A New Kind of Warfare
The First World War initiated major transformations which led to recognisably modern forms of warfare. The arms race between the two warring sides hastened the development of more efficient and destructive weapons.
The most common riﬂe issued to British troops was the Short Magazine Lee Enfield (SMLE) riﬂe, which was manually operated and contained 10 rounds in two five-round clips. The SMLE was capable of rapid fire in the hands of a highly trained professional. Machine guns were also introduced as infantry weapons and their reliability made them eﬀective at inﬂicting high numbers of casualties. The German ‘Maxim’ machine gun was able to fire as many as 600 rounds a minute, and was used to deadly eﬀect during the Battle of the Somme. German troops tactically placed their machine guns on the front line, and within minutes of the battle starting thousands of British troops were killed.
During the First World War many diﬀerent gasses were experimented with and used as a weapon, resulting in horrific injuries, although many proved transient and gas was not as lethal as first presumed.
Chlorine was first used on the western font on April 22nd 1915 during the Second Battle
of Ypres. It was used on the eastern front earlier but the cold seems to have limited
its eﬀect. It is a yellowy-green gas with a distinct smell. It caused coughing, vomiting and eye irritation. And if there was enough of it, it could even cause death! Early in the war it caused a lot of casualties but these lessened when the gas mask was invented.
Phosgene was first used 19th December 1915. It was harder to detect as it is colourless with a faint smell. Phosgene was the most deadly of the three, causing 85% of all gas-related deaths during the war. When exposed to the gas victims experienced breathing problems and the full impact of suﬀocation could be delayed for up to 48 hours!
Mustard Gas was first used on 12th July 1917. It became a frequently used chemical weapon, causing many injuries, especially to the victims’ sight. It is a yellowy-brown gas that could and did cause fatal chemical burns, as well as impacting on a person’s eyes and breathing. Although it did not kill a huge number of people, it caused a lot of suﬀering and troops were particularly afraid of it.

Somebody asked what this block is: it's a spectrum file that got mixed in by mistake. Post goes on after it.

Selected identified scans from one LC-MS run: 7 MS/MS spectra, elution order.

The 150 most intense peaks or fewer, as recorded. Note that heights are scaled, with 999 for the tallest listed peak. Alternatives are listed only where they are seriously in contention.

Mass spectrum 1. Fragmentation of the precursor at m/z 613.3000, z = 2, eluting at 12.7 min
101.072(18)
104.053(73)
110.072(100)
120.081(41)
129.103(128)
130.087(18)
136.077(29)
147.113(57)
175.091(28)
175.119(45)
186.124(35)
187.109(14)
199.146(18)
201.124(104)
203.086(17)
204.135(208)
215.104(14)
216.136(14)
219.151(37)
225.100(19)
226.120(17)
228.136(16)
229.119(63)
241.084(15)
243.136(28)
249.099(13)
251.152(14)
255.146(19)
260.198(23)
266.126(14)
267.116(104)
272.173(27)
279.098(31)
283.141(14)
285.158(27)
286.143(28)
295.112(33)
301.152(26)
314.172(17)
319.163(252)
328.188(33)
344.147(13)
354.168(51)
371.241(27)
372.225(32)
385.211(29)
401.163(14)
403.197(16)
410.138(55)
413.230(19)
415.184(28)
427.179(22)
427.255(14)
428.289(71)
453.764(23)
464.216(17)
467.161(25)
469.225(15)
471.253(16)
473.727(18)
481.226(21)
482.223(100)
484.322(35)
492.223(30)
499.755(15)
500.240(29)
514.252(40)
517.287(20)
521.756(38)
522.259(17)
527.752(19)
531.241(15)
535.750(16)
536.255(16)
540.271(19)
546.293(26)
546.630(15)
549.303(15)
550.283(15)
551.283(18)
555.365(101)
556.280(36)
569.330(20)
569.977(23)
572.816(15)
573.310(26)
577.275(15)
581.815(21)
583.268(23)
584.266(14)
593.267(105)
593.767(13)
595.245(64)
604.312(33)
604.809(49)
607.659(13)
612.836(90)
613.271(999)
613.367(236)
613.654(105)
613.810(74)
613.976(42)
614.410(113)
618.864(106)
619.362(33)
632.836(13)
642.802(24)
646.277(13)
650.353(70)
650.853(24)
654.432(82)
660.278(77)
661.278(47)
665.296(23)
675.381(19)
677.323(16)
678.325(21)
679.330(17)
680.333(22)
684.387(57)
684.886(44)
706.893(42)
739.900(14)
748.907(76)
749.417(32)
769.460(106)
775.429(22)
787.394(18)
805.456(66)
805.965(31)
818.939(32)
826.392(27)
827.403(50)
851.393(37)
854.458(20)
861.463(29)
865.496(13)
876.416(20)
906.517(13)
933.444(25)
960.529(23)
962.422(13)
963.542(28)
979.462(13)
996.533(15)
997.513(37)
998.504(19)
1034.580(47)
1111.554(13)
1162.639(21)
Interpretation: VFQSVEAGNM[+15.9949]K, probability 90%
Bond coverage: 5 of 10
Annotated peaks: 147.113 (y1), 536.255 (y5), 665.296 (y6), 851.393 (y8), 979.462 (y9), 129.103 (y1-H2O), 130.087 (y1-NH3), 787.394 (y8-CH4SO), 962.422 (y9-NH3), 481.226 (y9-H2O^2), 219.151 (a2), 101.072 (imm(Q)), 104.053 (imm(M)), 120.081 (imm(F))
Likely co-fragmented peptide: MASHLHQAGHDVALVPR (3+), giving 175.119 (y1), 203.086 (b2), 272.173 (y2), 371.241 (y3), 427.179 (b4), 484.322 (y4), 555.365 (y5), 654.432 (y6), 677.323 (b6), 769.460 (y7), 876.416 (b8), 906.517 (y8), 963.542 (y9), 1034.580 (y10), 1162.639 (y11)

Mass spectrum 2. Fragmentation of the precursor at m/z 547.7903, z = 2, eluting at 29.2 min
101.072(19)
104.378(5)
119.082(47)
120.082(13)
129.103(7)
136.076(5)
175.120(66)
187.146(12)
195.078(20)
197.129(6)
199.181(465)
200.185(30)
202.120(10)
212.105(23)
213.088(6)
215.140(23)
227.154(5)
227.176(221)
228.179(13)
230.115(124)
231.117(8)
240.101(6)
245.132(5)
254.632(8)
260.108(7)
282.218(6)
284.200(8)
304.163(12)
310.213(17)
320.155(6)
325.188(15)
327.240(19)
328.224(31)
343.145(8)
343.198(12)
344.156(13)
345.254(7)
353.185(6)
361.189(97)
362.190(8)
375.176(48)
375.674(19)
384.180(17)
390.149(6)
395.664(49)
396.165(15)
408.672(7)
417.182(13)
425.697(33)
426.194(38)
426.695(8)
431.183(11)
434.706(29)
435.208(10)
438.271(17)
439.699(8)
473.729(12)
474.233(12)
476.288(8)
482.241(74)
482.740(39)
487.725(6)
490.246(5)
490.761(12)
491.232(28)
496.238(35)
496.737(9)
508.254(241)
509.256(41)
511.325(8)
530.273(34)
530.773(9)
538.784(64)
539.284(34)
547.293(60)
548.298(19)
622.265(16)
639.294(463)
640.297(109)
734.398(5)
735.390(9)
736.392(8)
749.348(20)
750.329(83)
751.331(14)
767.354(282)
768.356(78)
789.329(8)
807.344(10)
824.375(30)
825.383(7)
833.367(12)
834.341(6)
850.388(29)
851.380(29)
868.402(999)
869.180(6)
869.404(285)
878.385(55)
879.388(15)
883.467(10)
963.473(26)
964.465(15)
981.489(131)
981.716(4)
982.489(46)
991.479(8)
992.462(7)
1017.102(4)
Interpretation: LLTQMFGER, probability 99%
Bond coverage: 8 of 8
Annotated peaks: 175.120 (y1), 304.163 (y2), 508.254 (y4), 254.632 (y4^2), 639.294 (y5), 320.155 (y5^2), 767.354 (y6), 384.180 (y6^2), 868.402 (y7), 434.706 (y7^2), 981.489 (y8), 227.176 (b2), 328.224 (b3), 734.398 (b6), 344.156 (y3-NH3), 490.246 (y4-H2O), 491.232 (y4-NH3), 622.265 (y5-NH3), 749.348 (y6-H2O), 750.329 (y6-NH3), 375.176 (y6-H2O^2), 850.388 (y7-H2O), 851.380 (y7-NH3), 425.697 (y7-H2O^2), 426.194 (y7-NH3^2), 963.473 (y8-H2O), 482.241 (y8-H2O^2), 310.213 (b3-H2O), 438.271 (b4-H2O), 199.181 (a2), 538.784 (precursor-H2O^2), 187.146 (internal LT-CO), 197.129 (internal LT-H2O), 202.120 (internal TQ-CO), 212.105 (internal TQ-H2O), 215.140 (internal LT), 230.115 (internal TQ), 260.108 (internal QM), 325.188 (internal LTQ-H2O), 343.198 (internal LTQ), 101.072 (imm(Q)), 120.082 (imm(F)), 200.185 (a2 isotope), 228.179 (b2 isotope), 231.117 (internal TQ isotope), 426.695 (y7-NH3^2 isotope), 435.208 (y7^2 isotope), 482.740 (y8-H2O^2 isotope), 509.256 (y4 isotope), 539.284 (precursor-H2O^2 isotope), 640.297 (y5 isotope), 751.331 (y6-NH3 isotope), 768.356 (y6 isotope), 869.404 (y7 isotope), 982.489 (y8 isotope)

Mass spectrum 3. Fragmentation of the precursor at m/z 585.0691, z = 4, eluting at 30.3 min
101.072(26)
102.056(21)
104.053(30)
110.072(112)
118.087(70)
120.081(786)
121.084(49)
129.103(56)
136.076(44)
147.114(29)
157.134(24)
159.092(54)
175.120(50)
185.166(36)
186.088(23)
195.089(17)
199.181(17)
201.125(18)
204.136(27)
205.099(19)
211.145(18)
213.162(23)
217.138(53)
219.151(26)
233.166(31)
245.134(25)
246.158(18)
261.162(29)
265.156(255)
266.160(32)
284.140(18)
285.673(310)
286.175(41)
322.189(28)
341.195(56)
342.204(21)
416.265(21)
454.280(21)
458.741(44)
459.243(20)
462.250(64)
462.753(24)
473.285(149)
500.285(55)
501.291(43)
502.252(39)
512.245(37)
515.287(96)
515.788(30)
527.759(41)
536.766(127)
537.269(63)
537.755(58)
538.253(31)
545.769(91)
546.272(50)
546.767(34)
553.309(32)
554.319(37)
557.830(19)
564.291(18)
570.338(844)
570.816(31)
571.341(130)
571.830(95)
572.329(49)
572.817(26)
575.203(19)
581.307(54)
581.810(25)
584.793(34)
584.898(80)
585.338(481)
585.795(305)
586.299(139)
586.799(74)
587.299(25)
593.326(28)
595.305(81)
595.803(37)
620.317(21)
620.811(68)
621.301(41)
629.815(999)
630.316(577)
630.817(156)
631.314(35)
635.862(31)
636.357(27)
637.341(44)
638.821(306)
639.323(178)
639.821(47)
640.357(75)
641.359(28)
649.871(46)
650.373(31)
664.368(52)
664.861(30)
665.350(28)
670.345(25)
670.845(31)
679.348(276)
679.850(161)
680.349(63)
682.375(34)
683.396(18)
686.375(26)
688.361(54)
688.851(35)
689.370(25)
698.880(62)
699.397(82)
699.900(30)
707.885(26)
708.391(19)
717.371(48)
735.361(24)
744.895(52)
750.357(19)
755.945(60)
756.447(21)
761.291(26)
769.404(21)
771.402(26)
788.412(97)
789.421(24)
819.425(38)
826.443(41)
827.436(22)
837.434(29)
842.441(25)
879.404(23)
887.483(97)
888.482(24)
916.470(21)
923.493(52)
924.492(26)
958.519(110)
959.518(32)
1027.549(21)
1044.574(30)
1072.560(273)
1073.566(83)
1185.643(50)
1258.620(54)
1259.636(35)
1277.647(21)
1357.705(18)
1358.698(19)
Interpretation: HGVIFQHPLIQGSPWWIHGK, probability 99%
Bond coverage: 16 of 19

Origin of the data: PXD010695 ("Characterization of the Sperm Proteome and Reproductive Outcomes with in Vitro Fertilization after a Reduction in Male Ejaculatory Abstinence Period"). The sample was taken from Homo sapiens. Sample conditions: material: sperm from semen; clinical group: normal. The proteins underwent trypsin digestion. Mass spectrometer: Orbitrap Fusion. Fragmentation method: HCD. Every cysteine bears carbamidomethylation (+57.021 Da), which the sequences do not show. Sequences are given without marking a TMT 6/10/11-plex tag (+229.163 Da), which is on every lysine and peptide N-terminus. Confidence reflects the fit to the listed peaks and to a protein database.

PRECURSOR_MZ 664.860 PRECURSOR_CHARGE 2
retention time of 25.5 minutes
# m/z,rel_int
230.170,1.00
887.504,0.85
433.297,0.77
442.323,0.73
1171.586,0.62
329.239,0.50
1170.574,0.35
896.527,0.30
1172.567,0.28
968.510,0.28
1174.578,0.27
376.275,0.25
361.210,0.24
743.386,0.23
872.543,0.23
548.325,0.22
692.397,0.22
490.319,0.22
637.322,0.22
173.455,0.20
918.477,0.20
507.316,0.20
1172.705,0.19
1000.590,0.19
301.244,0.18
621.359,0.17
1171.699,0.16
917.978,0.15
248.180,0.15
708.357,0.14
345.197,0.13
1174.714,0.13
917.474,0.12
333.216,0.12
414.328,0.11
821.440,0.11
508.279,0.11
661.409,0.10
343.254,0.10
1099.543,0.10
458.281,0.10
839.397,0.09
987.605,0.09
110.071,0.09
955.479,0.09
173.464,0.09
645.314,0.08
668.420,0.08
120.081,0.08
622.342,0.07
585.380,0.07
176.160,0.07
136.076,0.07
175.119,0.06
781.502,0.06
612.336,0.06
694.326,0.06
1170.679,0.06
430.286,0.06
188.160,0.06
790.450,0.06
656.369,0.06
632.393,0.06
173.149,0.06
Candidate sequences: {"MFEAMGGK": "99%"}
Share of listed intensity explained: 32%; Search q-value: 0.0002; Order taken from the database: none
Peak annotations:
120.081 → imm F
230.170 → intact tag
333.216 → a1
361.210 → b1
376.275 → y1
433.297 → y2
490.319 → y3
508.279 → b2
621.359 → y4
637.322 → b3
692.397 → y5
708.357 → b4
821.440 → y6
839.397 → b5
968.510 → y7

DID YOU KNOW...?
To protect themselves from potential attacks, soldiers would wear protective helmets, which consisted of Face masks, goggles, and respirators.
A Soldier’s Equipment
BRODIE HELMET -
This was the first metal helmet worn by British troops. It was only issued in later years of the war - at first soldiers fought in cloth caps.
BELT ITEMS -
On his belt the soldier has a water bottle, entrenching tool, sheath for his bayonet, more ammunition pouches, and a small haversack for food and other supplies.
These were strips of cloth wrapped tightly around the lower leg for support and protection. The word comes from the Hindi word pati, meaning bandage.
1908 PATTERN WEBBING-
The soldier is wearing battle dress, containing all of the essential supplies for fighting, minus the large rucksack worn while on the march. The small front pouches are for ammunition.
RANK BADGE -
This man is a sergeant, meaning he was in charge of a troop or platoon of around 30 soldiers.
SHORT MAGAZINE LEE-ENFIELD MkIII -